reknit, the amino acids rekindle,
the Church will fall.
It was not as the flowers,
each soft Spring recurrent;
it was not as His Spirit in the mouths and fuddled
eyes of the eleven apostles;
it was as His flesh: ours.
The same hinged thumbs and toes,
the same valved heart
that–pierced–died, withered, paused, and then
regathered out of enduring Might
new strength to enclose.
Let us not mock God with metaphor,
analogy, sidestepping, transcendence;
making of the event a parable, a sign painted in the
faded credulity of earlier ages:
let us walk through the door.
The stone is rolled back, not papier-mâché,
not a stone in a story,
but the vast rock of materiality that in the slow
grinding of time will eclipse for each of us
the wide light of day.
And if we will have an angel at the tomb,
make it a real angel,
weighty with Max Planck’s quanta, vivid with hair,
opaque in the dawn light, robed in real linen
spun on a definite loom.
Let us not seek to make it less monstrous,
for our own convenience, our own sense of beauty,
lest, awakened in one unthinkable hour, we are
embarrassed by the miracle,
and crushed by remonstrance.
John Updike, 1960.

We enter into our prayers by singing
Lead me, guide me along the way
For if you lead me I cannot stray
Lord let me walk each day with thee
Lead me, O Lord, lead me

And then there’s a joyous passing of the peace all around. Andre treats us to a an artful
Fairest Lord Jesus as we pass the plates.
a circle of friendship

And we close the service with Christ is Risen Shout Hosanna to the tune of Beethoven’s Ode to joy. And it feel something like that.

After our post worship conversations, Don from Sacramento, the construction manager of the team, and I will head down to Home Depot in Chelsea to get all the supplies needed for the week’s work.

I get back to the church in time for Noche’s  final flamenco singing class. The song that begins Si alguna vez va a Cadiz a el barrio de Santa Maria, tu veras los gitanitos bailando con alegria is working its way inside of me. We’ve been working on it all week. Since it’s the last class, there are bottles of wine and Spanish sherry and cheese and later chicken. Voices are singing open and full. I learned from el maestro Juan Ogallo that you riff on the open vowels, the a’s and o’s. It’s like una ventana entro la alma…To do it on the i (sung as e in Spanish) sounds like you saw a mouse. So I did learns something. 
Talking with Juan about flamenco singing

Around 7 PM, I’m in the lobby. In the sanctuary, the francophone African fellowship is finishing it’s service with vibrant soul stirring song. Upstairs in McAlpin Hall the Stop Mass Incarceration Network is working diligently and determinedly on their next action.
The Stop Mass Incarceration Network
And in Martin’s studio, the flamenco fiesta continues. I think to myself, this is how it is supposed to be. 

Rock stars and prophets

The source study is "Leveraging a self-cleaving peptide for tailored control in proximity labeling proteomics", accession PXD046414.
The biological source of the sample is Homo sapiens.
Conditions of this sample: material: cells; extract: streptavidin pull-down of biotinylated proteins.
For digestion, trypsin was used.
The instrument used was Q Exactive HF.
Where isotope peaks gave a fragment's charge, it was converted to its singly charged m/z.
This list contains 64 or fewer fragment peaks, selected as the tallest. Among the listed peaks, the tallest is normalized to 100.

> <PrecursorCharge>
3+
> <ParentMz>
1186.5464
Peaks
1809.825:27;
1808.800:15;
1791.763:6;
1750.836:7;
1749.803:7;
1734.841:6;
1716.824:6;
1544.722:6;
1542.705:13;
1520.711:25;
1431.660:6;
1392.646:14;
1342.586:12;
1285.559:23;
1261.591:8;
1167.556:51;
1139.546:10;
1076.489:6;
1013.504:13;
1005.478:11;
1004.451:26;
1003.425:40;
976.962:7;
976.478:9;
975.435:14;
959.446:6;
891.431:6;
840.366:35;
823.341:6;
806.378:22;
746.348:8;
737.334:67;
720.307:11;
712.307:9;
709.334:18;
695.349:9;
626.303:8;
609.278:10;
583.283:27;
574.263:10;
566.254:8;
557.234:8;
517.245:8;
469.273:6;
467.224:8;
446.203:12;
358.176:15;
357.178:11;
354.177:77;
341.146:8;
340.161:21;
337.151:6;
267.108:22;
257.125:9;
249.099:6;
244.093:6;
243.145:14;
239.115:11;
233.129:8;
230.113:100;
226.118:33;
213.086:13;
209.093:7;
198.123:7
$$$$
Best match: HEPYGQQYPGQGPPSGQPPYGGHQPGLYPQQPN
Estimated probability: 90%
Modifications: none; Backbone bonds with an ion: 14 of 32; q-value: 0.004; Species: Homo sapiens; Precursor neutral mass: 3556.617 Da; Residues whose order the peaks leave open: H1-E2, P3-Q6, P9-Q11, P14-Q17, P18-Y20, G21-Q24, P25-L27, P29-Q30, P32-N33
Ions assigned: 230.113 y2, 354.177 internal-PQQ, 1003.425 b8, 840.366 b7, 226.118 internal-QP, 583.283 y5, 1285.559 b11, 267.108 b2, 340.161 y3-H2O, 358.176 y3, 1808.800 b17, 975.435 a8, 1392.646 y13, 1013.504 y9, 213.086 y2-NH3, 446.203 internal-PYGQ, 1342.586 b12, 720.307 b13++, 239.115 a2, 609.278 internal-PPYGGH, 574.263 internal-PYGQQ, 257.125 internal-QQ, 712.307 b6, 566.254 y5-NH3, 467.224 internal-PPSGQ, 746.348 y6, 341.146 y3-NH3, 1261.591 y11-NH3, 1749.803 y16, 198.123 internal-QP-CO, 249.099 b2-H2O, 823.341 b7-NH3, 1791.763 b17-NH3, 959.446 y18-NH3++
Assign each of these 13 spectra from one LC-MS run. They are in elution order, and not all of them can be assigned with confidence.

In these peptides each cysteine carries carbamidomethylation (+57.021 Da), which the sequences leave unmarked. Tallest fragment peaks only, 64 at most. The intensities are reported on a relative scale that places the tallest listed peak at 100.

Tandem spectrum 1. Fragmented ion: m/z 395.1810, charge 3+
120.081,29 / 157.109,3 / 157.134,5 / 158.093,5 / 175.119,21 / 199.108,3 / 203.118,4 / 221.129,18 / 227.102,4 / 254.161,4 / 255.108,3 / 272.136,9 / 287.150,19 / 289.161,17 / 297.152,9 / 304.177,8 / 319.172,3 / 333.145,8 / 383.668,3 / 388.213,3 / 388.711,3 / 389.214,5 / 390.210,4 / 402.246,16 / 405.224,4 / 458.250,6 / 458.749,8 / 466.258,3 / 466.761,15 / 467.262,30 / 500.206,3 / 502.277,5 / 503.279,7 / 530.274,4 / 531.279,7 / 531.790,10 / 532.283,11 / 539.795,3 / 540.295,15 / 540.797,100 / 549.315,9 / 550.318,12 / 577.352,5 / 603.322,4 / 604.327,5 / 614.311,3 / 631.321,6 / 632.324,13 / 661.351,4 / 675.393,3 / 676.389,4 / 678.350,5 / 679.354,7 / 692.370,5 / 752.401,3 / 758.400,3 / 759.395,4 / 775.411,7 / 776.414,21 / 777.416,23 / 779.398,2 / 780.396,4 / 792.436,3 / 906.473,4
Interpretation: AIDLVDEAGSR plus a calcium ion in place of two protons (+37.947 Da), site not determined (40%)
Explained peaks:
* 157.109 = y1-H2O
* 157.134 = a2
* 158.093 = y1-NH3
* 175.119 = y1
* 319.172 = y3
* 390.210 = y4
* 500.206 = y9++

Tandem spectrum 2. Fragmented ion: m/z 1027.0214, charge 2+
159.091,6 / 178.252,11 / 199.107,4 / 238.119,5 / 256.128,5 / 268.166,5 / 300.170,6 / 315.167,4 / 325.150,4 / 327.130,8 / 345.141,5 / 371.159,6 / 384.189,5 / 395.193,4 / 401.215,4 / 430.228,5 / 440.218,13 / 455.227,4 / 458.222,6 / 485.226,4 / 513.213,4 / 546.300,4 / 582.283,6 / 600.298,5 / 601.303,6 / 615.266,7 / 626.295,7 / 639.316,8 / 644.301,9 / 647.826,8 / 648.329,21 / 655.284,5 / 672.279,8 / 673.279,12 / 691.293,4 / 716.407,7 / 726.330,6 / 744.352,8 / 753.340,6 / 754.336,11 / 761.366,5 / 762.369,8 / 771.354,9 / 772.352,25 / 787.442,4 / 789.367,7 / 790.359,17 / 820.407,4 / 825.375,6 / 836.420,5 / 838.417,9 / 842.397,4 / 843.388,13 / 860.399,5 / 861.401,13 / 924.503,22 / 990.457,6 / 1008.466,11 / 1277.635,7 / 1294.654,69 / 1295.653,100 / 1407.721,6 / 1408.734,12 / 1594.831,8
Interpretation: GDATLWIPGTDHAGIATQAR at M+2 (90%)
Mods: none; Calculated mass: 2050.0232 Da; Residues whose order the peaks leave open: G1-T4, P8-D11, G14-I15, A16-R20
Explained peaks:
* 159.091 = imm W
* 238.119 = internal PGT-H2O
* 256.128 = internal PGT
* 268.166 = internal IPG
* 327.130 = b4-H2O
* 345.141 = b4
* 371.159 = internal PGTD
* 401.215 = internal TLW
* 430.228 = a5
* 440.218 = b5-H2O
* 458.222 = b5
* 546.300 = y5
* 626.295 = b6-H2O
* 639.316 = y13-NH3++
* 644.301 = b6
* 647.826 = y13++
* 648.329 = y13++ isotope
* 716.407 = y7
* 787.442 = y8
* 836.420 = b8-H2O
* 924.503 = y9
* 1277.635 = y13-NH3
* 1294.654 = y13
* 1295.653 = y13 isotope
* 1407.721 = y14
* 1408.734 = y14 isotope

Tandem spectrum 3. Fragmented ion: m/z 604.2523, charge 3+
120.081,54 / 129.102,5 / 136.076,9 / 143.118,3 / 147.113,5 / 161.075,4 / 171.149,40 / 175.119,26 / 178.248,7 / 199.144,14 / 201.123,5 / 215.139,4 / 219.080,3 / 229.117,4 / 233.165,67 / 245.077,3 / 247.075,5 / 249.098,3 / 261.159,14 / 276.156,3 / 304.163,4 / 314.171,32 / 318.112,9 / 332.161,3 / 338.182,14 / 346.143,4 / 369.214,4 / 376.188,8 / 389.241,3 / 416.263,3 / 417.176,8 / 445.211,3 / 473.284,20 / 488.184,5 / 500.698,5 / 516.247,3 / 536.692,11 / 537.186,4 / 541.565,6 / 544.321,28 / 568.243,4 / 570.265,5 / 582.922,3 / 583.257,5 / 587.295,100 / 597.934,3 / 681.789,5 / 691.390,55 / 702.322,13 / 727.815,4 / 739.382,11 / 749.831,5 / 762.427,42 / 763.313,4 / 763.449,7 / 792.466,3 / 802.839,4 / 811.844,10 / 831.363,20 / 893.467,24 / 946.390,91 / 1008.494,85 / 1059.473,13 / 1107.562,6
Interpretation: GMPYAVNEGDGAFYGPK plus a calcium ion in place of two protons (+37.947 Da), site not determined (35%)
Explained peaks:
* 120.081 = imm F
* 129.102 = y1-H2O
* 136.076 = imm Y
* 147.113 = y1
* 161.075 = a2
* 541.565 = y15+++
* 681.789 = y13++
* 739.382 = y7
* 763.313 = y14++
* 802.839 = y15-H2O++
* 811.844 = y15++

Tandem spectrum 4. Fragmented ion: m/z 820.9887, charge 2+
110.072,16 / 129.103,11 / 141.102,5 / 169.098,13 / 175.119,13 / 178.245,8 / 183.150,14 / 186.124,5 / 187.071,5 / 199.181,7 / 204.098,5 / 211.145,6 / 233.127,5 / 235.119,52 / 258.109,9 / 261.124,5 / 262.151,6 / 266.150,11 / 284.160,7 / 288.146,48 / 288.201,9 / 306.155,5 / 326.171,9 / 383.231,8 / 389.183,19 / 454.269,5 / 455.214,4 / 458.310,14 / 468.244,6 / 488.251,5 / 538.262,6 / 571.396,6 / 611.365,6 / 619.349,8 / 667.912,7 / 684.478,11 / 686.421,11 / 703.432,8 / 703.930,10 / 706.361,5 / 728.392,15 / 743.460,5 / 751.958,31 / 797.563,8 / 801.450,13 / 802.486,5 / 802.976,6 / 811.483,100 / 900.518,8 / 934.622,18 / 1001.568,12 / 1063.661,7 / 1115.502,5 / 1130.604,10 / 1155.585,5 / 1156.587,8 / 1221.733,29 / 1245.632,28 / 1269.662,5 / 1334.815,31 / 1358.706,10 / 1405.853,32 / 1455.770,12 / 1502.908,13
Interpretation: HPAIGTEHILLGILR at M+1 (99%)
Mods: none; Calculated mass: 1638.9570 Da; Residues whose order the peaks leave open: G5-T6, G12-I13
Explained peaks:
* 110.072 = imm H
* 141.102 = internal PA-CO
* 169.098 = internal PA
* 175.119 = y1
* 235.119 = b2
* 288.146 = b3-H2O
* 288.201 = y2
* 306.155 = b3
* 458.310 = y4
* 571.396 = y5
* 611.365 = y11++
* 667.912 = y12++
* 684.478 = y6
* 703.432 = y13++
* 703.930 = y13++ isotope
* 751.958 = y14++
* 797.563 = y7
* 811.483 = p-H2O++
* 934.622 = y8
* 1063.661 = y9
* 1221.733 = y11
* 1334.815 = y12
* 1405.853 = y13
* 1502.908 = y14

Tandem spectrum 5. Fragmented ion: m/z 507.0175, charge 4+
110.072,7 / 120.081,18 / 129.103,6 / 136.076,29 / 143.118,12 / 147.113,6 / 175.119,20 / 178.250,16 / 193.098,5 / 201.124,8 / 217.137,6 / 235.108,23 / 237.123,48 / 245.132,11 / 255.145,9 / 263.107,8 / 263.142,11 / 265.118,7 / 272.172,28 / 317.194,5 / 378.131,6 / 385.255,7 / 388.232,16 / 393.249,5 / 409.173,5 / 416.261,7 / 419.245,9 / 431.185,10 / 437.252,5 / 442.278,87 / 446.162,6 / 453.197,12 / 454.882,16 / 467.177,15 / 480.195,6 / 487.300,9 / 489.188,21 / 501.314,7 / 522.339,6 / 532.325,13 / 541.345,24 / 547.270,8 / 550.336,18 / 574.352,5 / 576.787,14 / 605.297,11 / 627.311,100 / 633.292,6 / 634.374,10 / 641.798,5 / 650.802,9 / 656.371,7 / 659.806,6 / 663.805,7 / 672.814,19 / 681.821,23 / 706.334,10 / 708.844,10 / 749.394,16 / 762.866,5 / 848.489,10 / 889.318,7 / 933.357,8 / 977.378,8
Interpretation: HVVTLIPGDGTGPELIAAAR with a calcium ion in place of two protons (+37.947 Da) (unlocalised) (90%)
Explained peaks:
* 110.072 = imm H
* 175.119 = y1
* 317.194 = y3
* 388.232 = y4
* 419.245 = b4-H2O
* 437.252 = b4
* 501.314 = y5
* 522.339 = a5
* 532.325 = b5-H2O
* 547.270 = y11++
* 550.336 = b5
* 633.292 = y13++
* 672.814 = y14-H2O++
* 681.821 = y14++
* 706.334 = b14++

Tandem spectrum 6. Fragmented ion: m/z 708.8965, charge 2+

The following blog entry was written not about West-Park but about the conference at Stony Point bringing together the pioneers of the movement for lgbtq inclusion in the PCUSA. It's special focus is on the role of the Presbyterian Health Education and Welfare Association's role in  that journey. Pastor Brashear was a two term PHEWA President and continues to serve on the board. It's also important to note that the first More Light church was West-Park. Some have called its 1978 Moire Light statement the religious stonewall. It's a legacy to live up to. 

Rock Stars and Prophets

Rock Stars and Prophets: Generations of Justice and Love was the name of the gathering at Stony Point April 8-10. And that’s exactly who showed up. Under the auspices of That All May Freely Serve, it was a homecoming gathering and celebration for around 85 saints who had been involved in the decades long struggle for lgbtq inclusion the PCUSA.  And was also an opportunity to gather those  stories while we still can, to do  documentation and preservation of a history while it is still with us.
Jim and Janie Spahr remember

Looking around the room, I realized how important that was. While there was a contingent of the second and third wave of leadership, most of us were in our 60’s, 70’s, even 80’s.  Our stories need to be recorded now. When the leadership group from the 70’s got up to report, someone noted that there was only one male clergy in a group that had been devastated by the AIDS pandemic.  Looking around the room, I also noted the decades of stolen ministry, lost ministry. Well, not exactly, because many had been in constant faithful ministry only denied official denominational recognition by the church they loved leaving them in a state of ecclesiastical house arrest as internal exiles.

A life-size cardboard cut out of Howard Warren, God’s Glorious Gadfly,
Howard Warren presente
of beloved memory greeted us as we entered the meeting hall reminding us of his witness. Howard was a rock star and prophet both. He was family, one of us. And never hesitant to call the church to task. Including us when we would hesitate in our witness.

I recalled some special Howard moments. Like his long walk in the opening worship service of the 1990 Baltimore General Assembly when he walked the whole length of the arena floor to stand silently in front of outgoing moderator Price Gwynn with a sign that read Shame. While nervous security guards stirred, Moderator Gwynn proceeded as if Howard were not even there.

When I wrote about this event later, I referenced the retired jerseys of Baltimore basketball greats hanging from the rafters.  I wrote something like,